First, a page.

What I also really liked about that is that, you know, because people are getting married later, one of the statistics was that the age that Indians first have sex is also going up, you know, so how numbers go to date? And numbers? You know, there's this adage, right, that numbers don't lie. But exactly what you said, you know, if we don't have the context around the numbers, then the numbers don't show us the real photo. And this is so apparent in the media, right, where there is this misreporting? Firstly, even sort of taking a number and sensationalizing it. And you know, you mentioned this in the crime reportage. And one of the counterintuitive things you see is that the more time that a state has actually the better it is, because that means that there is at least reporting, you know, and then you compare sort of Kerala, which has a very high crime rate and we know that Kerala sort of, you know, the literacy rates are high, the systems are better for everybody, and then you look it up right, which we all know is a patriarchal We've all heard the stories and the crime reporting is very low. But the medium is take a number and sensationalize it. So how can we as the audience who are you know, being portrayed all of these numbers, all of these, you know, conversations around numbers, you know, how can we look at it in a nuanced way? Like, what is reliable? And what is not? What do we believe? And what are we not?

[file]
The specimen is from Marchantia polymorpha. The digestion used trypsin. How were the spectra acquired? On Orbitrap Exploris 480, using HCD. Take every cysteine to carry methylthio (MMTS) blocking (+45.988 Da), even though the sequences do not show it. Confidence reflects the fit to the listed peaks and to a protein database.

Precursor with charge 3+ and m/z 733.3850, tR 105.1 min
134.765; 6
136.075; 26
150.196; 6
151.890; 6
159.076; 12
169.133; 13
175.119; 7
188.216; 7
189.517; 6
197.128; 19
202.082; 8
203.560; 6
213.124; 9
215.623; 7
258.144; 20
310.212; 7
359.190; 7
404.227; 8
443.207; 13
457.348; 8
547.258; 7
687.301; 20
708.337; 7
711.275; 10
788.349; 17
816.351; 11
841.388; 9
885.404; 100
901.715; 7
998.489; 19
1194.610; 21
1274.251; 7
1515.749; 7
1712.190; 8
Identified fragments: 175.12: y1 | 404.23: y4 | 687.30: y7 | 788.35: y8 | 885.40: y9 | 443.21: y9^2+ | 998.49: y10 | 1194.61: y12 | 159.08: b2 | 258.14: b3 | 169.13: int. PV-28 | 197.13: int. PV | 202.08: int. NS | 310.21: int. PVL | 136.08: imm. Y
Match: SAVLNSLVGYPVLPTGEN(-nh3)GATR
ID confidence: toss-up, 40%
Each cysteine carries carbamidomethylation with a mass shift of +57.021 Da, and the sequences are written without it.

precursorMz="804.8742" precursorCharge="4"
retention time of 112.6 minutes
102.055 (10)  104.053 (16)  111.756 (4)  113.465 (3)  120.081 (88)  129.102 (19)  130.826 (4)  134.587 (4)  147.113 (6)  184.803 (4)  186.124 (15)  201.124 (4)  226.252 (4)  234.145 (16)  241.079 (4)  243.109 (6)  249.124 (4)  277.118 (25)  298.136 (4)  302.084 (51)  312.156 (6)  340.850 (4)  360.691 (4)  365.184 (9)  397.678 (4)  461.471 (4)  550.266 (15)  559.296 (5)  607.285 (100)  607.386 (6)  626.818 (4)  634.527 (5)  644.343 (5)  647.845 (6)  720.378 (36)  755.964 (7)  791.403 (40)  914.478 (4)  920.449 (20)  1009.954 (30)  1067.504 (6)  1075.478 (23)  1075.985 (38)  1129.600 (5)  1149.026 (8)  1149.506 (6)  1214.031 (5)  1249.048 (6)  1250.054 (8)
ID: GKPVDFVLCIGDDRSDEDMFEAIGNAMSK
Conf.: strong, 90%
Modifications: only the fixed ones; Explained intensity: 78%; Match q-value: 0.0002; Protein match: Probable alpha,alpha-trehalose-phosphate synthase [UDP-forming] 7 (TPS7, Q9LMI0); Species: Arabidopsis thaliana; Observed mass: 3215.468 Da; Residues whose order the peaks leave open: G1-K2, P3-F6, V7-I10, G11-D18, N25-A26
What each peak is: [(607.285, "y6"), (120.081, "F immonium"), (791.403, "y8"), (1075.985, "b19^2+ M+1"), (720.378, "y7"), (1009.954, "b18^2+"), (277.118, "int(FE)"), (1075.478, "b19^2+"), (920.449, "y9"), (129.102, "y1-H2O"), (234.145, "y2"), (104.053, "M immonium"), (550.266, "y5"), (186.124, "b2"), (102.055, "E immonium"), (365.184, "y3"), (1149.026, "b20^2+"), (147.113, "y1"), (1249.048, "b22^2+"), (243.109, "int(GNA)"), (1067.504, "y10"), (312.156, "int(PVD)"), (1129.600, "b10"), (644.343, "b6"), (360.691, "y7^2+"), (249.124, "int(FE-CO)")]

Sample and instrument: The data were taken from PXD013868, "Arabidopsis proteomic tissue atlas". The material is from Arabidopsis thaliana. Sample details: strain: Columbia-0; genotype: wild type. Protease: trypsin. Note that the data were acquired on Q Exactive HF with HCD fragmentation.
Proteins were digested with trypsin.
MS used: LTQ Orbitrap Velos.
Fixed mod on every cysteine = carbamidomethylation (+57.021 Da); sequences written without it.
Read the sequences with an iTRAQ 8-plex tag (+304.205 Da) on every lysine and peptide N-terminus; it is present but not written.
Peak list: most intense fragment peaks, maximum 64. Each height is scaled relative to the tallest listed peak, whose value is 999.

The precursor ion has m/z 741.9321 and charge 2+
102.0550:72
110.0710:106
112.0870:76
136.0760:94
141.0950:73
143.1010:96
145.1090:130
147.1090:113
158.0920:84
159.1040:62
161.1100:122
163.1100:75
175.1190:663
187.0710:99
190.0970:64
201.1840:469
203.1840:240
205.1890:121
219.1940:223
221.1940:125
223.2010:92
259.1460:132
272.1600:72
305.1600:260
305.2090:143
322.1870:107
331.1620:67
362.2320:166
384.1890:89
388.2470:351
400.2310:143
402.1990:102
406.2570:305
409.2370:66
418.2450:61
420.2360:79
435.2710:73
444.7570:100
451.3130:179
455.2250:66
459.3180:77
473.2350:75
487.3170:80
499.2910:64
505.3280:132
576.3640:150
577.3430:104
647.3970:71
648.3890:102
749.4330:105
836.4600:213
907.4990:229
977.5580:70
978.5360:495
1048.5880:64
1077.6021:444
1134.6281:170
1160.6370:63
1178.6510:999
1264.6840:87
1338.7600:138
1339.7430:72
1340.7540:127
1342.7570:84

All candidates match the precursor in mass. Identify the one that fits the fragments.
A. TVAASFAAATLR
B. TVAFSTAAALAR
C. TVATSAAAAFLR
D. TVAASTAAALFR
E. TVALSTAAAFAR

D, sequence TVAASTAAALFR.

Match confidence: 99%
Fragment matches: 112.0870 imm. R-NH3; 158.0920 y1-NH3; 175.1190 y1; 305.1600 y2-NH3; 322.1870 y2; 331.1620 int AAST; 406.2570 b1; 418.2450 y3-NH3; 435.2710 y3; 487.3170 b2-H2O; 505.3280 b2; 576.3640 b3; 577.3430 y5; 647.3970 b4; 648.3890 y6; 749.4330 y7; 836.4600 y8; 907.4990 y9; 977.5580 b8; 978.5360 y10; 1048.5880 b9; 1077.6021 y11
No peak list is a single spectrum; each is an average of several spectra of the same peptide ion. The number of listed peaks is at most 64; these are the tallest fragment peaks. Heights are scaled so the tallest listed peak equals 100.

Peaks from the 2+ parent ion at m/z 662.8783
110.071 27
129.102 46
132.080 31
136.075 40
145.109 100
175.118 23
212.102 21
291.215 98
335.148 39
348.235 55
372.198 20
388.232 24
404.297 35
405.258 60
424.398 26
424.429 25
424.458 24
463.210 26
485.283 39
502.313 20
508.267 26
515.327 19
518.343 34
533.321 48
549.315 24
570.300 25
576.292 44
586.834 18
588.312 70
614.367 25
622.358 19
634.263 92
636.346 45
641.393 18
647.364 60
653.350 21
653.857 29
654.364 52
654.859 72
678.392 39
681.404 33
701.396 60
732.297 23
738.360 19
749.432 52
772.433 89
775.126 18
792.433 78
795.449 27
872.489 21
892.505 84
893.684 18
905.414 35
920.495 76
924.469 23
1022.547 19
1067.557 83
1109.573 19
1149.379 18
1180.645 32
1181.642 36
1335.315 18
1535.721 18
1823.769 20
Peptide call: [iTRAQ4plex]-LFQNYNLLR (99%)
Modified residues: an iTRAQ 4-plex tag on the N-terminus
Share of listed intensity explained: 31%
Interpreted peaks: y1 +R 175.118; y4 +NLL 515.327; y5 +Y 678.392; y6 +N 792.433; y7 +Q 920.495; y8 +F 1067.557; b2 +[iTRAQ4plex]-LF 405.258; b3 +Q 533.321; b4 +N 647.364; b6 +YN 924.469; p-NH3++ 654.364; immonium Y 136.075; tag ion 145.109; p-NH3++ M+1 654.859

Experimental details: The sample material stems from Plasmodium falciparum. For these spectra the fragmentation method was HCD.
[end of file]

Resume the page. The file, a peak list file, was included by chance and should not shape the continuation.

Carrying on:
Yeah, that's a great question. And I'm really happy to talk about it. So one of the things I do try is remind people like yourself who, you know, concern and responsible citizens that? Sure, here are some things you can do. And I'll go on to say that, but I don't want to shift the locus of responsibility from the people communicating numbers to the people consuming them. Having to do two hours of homework after reading a simple news headline should not be our expectation of people. And then we should not go on to say, How ignorant people are, you know, when we just buy a headline without going any further. So I do want to shift the keep the locus of responsibility on journalists like myself and others to make sure that numbers are presented with enough context that we're not requiring consumers of news to do all of this extra digging. So this includes things like giving, you know, full disclosure about what exactly those numbers are providing links providing background data that were available, putting it in context, saying in larger historical context, has it gone up? If it's just gone up between last year and this year? Does it matter? Is it part of a long term trend or not? Then things like putting geographical areas in context, you know, the example you gave is something that matters not just for crime, but even for things like health there, when you're comparing two regions with very different state capacity, very different administrative capacities, it's never entirely apparent if what you're picking up is really differences in what you're looking at. So differences in crime differences in incidence of disease, or what you're picking up is either that state's ability to better capture and report it, or even the empowerment of citizens in that state to come forward. And I would not feel confident of saying it's one or the other. So I would not feel confident of saying Kerala has less crime than up but reports more, I would feel confident of saying that it's a combination, of course is going on here. And it's important to try and understand what is you know, the proper explanation, or at least what is part of the explanation? And what is the risk. And there are ways of doing this, again, as communicators of data, one of the ways of doing it is to triangulate with other data sources. So instead of just taking police statistics at face value, and reporting it as if it's a cricket match with you know, this higher and that lower, you add in the context of household surveys that actually ask women at the household level, what is your experience of crime been? Whether or not you reported it to the police? What did you actually experience? And there that might give you a measure of okay, well, the state that reports a high number of crimes to the police actually has a relatively lower share of women who actually experienced crime, so they're just doing a better job of capturing and reporting it. So that is what's incumbent on people who produce the numbers. But yes, given that we are in a context of misinformation, and in the context of the media, not doing his job well enough, there are certainly ways in which consumers of news can try to arm themselves with with more information and more context. So one is to always look for sources, for example, you know, if the newspaper or the TV channel is wishy washy about where it's come from, that's, that's immediately something that that, you know, shouldn't be something you ask questions about. And I don't mean this to be a quick segue into the shilling about my second book, but I'm working on a book on this information that's actually built around a statistical concept. So the idea is to try and give people handy tips on how understanding simple statistical concepts will help them sort of pass through information and figuring out what's accurate and what's not.